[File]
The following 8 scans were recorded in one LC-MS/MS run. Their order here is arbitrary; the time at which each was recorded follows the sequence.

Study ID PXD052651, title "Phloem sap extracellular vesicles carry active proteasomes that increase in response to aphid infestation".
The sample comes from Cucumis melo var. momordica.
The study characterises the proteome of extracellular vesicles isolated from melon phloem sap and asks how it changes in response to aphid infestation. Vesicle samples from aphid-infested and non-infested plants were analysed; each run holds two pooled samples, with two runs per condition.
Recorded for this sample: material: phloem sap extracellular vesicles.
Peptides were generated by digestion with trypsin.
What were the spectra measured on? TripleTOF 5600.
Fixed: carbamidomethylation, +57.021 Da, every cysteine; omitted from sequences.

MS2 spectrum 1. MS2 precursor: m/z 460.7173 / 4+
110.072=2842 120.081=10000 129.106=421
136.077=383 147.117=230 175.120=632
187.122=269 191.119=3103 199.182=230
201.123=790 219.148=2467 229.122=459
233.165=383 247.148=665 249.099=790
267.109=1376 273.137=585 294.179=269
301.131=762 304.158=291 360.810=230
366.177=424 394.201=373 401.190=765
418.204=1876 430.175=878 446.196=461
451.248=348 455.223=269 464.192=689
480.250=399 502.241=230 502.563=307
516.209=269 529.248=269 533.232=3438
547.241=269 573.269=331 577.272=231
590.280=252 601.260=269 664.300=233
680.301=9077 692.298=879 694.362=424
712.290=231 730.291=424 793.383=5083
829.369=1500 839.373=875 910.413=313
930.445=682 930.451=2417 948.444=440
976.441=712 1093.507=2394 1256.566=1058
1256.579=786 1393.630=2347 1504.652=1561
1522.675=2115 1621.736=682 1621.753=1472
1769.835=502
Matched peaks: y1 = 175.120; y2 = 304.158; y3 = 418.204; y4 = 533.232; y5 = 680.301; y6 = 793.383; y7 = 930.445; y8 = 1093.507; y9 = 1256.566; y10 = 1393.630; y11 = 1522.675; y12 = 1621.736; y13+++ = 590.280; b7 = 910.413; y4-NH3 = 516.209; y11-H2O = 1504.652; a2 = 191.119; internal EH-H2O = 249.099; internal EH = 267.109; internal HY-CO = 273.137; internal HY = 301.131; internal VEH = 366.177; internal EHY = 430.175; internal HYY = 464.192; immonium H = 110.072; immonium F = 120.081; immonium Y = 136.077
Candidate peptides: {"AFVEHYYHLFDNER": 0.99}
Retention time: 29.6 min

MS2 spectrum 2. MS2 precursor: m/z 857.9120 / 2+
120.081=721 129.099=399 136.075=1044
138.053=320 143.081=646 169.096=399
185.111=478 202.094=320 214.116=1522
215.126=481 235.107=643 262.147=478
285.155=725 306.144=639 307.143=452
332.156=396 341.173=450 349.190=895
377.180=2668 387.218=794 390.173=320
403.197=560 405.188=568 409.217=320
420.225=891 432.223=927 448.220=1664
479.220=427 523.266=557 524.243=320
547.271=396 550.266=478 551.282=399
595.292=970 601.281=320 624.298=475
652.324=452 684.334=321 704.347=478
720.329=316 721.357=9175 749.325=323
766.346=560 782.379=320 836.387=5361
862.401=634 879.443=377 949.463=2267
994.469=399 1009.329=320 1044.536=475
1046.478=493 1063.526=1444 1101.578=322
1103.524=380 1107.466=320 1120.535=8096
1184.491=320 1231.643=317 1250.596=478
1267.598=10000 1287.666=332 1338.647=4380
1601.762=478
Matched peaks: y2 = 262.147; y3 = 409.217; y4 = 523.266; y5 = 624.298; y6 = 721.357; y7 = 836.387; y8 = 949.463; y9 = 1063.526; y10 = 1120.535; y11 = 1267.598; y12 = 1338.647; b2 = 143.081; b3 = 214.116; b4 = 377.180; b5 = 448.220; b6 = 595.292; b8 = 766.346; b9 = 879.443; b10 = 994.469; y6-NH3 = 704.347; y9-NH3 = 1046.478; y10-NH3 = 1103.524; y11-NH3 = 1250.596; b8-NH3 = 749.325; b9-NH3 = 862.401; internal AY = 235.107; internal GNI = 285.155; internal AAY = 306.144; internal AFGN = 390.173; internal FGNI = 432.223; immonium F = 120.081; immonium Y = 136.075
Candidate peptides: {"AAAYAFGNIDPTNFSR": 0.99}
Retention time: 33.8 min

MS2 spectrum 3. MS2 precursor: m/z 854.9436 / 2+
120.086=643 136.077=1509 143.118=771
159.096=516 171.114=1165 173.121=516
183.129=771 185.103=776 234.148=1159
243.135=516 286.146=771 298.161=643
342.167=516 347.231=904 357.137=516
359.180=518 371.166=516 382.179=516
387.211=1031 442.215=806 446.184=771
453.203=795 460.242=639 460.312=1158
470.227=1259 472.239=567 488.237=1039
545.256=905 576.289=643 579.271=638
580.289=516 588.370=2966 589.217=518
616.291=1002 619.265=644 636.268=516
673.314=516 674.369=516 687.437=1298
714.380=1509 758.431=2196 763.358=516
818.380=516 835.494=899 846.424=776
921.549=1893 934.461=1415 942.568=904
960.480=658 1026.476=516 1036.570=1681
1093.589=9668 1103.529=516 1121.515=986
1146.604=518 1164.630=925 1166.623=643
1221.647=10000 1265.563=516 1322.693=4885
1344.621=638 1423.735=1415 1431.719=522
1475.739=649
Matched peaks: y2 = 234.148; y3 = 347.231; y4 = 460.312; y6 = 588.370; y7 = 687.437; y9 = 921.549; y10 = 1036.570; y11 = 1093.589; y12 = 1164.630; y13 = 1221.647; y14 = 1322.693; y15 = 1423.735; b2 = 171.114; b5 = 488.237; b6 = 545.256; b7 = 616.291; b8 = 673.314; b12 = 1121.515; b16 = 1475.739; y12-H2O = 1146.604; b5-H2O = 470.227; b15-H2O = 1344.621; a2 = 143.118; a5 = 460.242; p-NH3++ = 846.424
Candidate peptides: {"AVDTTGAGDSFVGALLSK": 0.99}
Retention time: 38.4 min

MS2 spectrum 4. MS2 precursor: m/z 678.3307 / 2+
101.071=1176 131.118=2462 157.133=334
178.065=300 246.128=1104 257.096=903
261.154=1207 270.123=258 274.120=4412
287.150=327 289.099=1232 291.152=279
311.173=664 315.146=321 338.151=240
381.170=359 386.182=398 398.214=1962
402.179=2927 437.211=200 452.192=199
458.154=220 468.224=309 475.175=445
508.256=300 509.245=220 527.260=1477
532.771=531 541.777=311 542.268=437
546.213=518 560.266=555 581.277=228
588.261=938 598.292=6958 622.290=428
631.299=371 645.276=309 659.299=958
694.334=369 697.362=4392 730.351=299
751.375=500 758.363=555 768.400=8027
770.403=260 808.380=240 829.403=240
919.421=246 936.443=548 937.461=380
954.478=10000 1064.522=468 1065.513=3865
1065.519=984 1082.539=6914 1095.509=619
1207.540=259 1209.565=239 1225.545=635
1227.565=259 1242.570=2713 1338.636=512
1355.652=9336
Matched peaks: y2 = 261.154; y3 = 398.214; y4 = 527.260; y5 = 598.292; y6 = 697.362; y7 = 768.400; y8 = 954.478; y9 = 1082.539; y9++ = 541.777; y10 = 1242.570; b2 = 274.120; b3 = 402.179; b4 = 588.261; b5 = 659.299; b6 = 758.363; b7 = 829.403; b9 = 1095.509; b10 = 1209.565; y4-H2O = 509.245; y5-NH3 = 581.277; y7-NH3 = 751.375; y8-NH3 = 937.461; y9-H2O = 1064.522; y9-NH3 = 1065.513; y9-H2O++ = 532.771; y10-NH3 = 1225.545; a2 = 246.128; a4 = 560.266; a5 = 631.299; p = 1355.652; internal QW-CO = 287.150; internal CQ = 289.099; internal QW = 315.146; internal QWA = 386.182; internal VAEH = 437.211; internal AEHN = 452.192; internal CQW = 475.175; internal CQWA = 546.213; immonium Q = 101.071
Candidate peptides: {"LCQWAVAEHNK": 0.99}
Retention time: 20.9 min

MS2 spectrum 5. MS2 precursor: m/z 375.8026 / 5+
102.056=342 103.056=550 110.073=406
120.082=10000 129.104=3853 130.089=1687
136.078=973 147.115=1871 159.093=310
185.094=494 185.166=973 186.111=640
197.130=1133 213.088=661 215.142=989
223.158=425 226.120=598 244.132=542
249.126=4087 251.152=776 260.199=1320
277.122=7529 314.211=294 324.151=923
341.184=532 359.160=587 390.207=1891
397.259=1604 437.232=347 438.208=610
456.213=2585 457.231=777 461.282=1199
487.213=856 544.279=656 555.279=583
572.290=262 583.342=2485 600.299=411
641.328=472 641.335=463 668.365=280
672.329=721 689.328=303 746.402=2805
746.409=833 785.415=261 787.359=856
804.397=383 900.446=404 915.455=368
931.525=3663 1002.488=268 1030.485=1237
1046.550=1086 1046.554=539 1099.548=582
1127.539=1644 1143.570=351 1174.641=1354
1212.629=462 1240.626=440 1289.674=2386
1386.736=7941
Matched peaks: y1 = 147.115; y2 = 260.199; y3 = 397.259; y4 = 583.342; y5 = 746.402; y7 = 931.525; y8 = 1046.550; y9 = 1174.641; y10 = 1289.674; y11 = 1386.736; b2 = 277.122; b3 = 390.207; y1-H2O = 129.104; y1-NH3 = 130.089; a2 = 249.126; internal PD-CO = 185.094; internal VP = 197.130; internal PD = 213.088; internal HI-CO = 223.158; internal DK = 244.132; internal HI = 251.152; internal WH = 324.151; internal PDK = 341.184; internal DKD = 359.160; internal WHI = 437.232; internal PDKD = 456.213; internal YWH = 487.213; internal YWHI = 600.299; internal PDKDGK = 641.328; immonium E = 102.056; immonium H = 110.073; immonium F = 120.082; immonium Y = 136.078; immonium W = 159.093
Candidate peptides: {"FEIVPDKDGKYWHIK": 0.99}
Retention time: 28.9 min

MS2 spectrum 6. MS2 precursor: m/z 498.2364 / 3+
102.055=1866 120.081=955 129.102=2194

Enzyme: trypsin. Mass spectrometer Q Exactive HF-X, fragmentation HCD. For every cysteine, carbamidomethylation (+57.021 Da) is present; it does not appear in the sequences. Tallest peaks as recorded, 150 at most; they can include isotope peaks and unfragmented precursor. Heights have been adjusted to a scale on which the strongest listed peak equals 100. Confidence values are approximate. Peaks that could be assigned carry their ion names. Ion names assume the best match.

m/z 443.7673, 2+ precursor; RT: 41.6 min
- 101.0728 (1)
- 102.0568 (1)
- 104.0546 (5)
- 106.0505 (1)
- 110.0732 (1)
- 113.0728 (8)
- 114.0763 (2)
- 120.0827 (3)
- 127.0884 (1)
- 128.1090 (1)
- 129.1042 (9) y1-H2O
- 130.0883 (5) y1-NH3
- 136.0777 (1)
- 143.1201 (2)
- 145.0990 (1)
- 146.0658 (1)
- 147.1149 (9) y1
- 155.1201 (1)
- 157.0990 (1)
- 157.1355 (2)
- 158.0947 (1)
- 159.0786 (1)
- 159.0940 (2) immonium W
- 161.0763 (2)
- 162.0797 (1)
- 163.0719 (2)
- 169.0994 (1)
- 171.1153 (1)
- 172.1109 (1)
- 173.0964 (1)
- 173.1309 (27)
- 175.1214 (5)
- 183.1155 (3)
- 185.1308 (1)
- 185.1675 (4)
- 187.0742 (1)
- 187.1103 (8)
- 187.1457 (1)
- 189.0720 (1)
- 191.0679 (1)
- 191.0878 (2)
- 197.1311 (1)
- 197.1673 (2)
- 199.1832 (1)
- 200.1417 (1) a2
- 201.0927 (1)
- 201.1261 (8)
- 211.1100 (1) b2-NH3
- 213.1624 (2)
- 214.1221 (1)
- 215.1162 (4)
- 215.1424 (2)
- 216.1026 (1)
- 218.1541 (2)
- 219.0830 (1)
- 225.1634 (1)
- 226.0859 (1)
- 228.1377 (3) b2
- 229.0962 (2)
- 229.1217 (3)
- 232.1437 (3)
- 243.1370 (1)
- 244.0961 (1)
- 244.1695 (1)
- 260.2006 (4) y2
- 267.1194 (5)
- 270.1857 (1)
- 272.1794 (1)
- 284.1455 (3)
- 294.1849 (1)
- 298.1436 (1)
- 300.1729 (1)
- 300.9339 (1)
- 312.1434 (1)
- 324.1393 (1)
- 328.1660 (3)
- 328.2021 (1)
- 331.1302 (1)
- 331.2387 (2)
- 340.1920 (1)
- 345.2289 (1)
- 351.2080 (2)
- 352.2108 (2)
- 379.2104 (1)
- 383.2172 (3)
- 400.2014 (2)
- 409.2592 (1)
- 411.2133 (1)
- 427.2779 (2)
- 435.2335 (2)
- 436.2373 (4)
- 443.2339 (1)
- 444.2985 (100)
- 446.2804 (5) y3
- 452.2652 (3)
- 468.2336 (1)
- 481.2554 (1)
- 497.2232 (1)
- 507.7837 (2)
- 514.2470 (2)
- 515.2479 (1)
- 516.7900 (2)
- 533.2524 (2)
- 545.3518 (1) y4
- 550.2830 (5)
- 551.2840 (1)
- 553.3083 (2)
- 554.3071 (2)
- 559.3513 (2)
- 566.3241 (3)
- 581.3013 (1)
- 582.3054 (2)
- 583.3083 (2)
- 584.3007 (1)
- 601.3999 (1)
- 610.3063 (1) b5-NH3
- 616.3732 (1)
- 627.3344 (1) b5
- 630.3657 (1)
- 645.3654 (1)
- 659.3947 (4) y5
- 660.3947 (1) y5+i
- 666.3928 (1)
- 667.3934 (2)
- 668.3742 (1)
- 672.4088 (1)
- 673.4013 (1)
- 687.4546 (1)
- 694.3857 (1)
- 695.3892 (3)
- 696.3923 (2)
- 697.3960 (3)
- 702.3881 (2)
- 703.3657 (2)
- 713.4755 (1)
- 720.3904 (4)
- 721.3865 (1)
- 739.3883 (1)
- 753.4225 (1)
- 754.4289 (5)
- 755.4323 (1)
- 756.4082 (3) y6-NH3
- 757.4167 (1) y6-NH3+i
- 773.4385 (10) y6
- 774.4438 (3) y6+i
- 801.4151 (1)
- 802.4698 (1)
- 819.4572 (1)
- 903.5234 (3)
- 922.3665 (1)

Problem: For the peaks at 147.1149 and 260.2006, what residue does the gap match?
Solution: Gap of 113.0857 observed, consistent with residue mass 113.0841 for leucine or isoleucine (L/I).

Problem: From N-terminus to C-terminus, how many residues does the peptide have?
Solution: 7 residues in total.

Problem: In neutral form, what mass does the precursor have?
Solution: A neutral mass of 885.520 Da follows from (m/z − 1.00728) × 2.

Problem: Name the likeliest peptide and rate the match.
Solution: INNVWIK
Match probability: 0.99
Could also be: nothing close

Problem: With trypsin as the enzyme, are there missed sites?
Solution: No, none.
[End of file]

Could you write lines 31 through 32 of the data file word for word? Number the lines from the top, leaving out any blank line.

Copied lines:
1769.835=502
Matched peaks: y1 = 175.120; y2 = 304.158; y3 = 418.204; y4 = 533.232; y5 = 680.301; y6 = 793.383; y7 = 930.445; y8 = 1093.507; y9 = 1256.566; y10 = 1393.630; y11 = 1522.675; y12 = 1621.736; y13+++ = 590.280; b7 = 910.413; y4-NH3 = 516.209; y11-H2O = 1504.652; a2 = 191.119; internal EH-H2O = 249.099; internal EH = 267.109; internal HY-CO = 273.137; internal HY = 301.131; internal VEH = 366.177; internal EHY = 430.175; internal HYY = 464.192; immonium H = 110.072; immonium F = 120.081; immonium Y = 136.077